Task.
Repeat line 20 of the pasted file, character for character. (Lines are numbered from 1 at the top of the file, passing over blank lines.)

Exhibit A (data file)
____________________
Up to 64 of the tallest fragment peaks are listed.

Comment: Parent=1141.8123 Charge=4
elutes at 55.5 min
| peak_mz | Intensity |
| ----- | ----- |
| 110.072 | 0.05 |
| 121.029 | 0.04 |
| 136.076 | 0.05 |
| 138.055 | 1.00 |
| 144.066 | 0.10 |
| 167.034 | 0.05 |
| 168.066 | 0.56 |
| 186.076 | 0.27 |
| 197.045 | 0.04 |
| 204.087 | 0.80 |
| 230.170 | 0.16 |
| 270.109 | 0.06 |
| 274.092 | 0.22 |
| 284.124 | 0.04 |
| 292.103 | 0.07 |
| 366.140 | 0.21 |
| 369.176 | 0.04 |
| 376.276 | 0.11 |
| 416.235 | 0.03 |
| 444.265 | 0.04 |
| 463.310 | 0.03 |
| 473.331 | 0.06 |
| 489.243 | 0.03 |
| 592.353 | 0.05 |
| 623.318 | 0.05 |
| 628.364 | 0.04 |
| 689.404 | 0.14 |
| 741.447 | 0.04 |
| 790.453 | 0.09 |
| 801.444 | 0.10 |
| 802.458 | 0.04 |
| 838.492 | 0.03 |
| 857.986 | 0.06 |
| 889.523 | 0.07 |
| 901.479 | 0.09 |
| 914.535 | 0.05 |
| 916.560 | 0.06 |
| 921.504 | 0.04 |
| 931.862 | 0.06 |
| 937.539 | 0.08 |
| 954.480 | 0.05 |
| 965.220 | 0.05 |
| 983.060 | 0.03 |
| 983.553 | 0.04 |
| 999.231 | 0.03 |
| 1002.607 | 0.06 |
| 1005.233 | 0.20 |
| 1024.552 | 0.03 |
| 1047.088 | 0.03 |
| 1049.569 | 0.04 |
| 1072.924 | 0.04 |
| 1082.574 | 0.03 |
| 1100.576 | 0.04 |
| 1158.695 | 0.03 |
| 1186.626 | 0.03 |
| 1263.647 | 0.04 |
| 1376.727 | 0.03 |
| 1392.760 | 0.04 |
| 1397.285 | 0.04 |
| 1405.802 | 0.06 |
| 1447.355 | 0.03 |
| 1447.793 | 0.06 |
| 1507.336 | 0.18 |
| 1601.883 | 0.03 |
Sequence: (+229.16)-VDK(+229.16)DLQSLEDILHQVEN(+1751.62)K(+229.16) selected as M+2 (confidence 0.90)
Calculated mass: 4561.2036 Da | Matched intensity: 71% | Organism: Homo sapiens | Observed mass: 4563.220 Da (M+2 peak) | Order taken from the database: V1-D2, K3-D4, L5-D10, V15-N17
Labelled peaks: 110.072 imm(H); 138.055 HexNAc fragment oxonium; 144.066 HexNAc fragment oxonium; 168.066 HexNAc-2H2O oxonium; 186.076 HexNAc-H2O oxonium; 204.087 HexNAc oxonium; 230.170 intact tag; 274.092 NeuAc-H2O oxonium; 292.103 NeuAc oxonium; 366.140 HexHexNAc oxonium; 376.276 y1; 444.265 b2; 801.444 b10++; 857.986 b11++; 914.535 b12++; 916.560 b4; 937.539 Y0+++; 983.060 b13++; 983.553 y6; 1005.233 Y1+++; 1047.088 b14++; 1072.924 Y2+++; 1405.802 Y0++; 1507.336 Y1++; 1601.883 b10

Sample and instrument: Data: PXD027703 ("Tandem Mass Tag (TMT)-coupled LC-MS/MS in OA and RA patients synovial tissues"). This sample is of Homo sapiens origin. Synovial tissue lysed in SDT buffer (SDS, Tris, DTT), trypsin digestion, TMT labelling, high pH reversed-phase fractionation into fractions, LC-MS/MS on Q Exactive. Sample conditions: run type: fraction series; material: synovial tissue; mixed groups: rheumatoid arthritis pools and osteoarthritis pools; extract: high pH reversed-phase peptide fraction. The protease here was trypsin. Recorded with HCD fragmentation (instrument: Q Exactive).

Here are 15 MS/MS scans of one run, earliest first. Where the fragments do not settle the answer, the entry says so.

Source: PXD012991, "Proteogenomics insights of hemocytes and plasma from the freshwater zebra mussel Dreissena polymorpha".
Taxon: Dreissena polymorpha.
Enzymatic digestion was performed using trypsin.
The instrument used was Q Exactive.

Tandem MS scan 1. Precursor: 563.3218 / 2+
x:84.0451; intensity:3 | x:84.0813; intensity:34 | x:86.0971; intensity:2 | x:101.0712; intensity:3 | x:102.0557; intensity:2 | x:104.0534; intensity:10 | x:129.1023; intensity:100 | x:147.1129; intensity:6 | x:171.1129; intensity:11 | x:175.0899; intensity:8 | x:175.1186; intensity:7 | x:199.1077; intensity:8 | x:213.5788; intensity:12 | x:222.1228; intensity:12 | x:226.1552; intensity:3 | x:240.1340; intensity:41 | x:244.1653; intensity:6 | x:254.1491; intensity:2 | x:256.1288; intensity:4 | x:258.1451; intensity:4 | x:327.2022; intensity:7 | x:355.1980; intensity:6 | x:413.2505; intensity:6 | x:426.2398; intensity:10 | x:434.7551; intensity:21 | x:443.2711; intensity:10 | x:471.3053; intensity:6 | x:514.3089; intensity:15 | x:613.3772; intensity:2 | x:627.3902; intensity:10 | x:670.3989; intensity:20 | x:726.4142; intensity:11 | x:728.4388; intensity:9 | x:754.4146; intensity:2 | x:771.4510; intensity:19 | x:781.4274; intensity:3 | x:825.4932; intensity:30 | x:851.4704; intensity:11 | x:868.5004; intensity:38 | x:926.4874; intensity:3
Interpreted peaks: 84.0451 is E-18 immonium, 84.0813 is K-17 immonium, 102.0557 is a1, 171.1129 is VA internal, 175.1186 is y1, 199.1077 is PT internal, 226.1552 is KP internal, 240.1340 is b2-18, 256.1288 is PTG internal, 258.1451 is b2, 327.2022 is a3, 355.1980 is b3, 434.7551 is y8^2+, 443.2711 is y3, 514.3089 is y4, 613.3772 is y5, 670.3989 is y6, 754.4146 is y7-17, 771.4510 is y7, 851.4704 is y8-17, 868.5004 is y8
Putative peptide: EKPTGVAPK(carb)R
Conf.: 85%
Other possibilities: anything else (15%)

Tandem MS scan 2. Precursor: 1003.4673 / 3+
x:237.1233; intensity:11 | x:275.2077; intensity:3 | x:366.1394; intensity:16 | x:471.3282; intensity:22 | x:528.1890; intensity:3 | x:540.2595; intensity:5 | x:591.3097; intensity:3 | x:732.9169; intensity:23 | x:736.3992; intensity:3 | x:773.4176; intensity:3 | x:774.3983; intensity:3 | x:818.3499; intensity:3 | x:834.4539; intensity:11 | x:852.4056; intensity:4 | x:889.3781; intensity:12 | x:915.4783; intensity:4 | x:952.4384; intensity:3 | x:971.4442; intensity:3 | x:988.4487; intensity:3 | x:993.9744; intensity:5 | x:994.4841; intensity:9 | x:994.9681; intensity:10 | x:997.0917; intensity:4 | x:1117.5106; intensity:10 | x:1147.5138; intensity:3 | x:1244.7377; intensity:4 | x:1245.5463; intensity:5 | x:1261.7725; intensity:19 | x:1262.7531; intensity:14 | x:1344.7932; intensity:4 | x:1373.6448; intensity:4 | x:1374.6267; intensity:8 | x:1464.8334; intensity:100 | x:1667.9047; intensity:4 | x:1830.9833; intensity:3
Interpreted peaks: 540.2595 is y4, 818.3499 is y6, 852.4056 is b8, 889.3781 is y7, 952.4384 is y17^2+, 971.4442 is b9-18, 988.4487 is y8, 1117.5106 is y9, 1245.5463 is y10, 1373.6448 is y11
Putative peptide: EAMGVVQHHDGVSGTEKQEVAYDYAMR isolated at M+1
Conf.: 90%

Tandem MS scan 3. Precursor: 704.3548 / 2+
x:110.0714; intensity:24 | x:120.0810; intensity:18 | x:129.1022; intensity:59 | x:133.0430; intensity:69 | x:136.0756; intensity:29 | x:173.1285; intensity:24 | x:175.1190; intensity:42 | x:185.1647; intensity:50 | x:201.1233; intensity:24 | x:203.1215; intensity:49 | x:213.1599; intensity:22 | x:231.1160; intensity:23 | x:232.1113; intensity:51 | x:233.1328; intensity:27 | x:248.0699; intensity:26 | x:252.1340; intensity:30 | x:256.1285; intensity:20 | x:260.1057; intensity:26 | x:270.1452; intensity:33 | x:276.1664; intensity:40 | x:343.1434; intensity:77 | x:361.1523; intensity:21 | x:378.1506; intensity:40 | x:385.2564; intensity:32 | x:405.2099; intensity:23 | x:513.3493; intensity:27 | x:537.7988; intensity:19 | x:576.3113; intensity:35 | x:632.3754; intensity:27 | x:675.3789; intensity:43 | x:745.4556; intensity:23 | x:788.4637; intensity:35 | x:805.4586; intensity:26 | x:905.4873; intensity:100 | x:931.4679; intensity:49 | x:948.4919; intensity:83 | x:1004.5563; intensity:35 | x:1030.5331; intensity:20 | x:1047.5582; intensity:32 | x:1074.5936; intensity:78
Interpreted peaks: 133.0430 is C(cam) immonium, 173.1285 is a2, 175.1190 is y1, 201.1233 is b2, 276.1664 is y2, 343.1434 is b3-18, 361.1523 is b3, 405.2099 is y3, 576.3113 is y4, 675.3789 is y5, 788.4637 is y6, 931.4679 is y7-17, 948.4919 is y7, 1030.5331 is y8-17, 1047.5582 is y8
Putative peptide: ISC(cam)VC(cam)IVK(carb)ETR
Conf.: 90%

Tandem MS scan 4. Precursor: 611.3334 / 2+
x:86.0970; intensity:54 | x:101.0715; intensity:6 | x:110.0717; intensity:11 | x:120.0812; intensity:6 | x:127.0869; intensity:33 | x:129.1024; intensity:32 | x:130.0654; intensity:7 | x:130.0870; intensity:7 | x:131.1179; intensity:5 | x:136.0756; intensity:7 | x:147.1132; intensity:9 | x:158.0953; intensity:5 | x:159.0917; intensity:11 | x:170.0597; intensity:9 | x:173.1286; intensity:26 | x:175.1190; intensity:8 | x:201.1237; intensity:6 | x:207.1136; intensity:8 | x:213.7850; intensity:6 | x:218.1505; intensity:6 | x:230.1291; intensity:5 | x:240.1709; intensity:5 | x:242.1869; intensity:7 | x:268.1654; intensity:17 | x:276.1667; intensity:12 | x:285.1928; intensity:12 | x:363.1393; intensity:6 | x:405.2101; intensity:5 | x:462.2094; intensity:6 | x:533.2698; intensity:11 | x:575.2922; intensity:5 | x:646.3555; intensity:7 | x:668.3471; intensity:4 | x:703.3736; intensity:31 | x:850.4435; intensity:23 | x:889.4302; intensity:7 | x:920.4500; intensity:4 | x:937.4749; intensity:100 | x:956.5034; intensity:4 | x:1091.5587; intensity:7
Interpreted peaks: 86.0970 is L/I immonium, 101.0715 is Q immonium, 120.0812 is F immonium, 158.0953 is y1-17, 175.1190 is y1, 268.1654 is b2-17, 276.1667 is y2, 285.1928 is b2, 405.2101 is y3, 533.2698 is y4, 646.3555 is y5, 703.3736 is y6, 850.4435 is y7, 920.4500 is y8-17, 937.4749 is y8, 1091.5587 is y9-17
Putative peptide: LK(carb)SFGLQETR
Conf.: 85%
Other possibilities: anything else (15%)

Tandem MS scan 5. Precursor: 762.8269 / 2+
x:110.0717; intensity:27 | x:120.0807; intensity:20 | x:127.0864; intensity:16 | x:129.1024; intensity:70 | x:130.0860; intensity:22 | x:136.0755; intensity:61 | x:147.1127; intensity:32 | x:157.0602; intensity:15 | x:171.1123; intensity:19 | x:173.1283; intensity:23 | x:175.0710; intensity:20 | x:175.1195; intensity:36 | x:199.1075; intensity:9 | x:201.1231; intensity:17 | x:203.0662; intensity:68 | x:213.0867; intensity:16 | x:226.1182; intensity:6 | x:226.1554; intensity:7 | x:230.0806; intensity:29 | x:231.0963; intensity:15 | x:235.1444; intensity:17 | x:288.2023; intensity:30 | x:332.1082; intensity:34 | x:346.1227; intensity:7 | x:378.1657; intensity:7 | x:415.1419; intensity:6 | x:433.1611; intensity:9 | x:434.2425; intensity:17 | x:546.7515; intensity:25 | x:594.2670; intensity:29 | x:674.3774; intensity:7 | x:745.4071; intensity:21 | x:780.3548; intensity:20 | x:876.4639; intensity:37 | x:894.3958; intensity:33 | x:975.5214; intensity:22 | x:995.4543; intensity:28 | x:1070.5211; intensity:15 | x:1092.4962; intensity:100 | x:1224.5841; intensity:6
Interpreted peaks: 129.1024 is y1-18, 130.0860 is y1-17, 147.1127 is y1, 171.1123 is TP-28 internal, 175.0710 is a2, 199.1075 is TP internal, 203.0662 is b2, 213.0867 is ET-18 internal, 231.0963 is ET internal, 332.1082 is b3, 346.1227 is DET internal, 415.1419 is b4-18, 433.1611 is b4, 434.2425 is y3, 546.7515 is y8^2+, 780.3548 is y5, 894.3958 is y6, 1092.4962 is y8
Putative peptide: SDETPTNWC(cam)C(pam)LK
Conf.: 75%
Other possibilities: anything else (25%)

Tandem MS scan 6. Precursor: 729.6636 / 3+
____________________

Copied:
| 292.103 | 0.07 |